Most of us know that regular exercise is good for your overall health. But what should your goals be on how much exercise to get per week? The U.S. Department of Health and Human Services (USDHHS) and the World Health Organization (WHO) have both published guidelines based on current scientific evidence for physical activity.
The USDHHS published Physical Activity Guidelines for Americans, 2nd Edition in 2018 and can be found here: https://health.gov/sites/default/files/2019-09/Physical_Activity_Guidelines_2nd_edition.pdf
The WHO published the 2020 Guidelines for Physical Activity and Sedentary Behavior which can be found here: https://www.ncbi.nlm.nih.gov/pmc/articles/PMC7719906/
The guidelines for each are very similar and if you’re interested in more information, you should take a look at both. The one published by the USDHHS is a little more reader friendly but longer, and the WHO one is structured more as a scientific article. Both offer great information. Let us look at the general guidelines for how much physical activity we should get each week.
Recommendations for Physical Activity per Week
3-5 years old Promote physical activity throughout the day
5-17 years old 60 minutes a day of moderate to vigorous physical activity
Include activities that include muscle training/bone strengthening
Adults (18 – 64) 150 – 300 minutes per week of moderate intensity aerobic activity or,
75 – 150 minutes per week of vigorous aerobic intensity activity
Or a combination of moderate and vigorous to be equivalent
Resistance muscle training at least 2 times per week
Additional health benefits for going over the 300 or 150 minute threshold
Doing some activity is better than doing nothing
Seniors (65+) Strive for same as adults
Should include balance training to routine
Should determine amount of effort to level of fitness
Take into account chronic illnesses which could change effort levels
Pregnant Women 150 minutes of moderate intensity aerobic activity
If they routinely did vigorous activity prior to pregnancy they can continue to perform them during pregnancy
Postpartum women should consult their physician about returning to regular activities
People with Chronic Health Conditions or Disabilities
Should strive for adult guidelines if condition/disability allows
Should avoid inactivity even if not able to meet guidelines
Should be in consultation with their healthcare provider about what types of exercises/activities would be appropriate and safe for them to participate
Definitions of Activity
There are two ways these studies measure the intensity of physical activity. The first type is a metabolic equivalent of task (MET) and the second is the perceived exertion scale (PES).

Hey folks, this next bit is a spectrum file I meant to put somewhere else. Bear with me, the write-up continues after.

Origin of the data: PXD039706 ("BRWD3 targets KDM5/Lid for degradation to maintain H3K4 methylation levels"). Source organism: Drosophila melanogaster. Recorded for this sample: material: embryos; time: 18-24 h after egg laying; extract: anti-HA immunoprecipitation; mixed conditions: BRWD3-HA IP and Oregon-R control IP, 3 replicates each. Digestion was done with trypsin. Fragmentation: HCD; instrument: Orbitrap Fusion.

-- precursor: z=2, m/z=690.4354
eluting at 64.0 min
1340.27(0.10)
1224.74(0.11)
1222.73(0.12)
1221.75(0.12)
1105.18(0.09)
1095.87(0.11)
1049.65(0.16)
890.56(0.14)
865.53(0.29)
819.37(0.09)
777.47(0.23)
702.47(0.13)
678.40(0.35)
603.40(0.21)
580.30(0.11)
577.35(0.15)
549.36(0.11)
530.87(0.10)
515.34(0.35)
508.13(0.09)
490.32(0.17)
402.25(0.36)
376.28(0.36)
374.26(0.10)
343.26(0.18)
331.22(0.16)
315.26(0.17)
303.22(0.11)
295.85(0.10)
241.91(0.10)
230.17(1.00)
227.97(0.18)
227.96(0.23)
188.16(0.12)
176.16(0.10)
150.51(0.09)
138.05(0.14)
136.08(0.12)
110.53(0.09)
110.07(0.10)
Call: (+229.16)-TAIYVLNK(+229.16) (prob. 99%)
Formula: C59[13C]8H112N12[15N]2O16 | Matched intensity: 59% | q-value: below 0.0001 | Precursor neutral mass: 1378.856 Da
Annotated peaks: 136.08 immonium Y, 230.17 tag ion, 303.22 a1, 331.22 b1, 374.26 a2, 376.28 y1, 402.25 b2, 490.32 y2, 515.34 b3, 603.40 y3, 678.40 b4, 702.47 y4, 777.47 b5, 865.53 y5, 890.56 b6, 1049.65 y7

METs Measurement of intensity of physical activity. Specifically, it is oxygen used by a person in milliliters per minute per kilogram body mass divided by 3.5. Typically a MET of 1 is considered a person at rest. A MET of 4 is 4 times harder than resting. There are charts available that have common activities and their MET score (https://sites.google.com/site/compendiumofphysicalactivities/home). For example walking at 3.0 mph on a flat surface is considered to be 3 METS, where jogging at 5.6 mph is considered to be 8.8 METs.
PES Measurement of intensity of physical activity that is relative to each person. It is on a 1 to 10 scale, where 1 is no exertion (sitting/rest), and 10 is a person’s maximal effort. Higher levels (9 or 10) can only be held for a short period of time. This scale is different for each person and is based on a person’s fitness level. A person new to exercise might feel like walking at 3.5 mph on a small incline is a 7/10 perceived exertion level, whereas a marathon runner may only feel like a 3/10.
Now we will see what the differences are between moderate and vigorous levels of aerobic activity.
Moderate intensity Should be 3 to <6 METs (or 3 to 6 times harder than resting). Or a 4-6 on a perceived exertion scale. These activities can include walking at a brisk pace, mowing the lawn, a gentle bike ride, or cleaning the house. Your heart rate should elevate and your breathing should get heavier, but you should be able to still talk to someone.
Vigorous intensity Should be 6.0 or more METs or a 7-8 on a perceived exertion scale. These activities can include jogging, swimming, playing basketball, ballroom dancing, or shoveling snow by hand. Your heart rate and breathing should be elevated, it should be hard to say full sentences but can still talk.
There are many benefits of regular physical activity. Inactivity can cause a 20 to 30% increase risk of death overall. Regular physical activity should be encouraged in everyone. Talk with your chiropractor on how to safely make healthy changes in your life.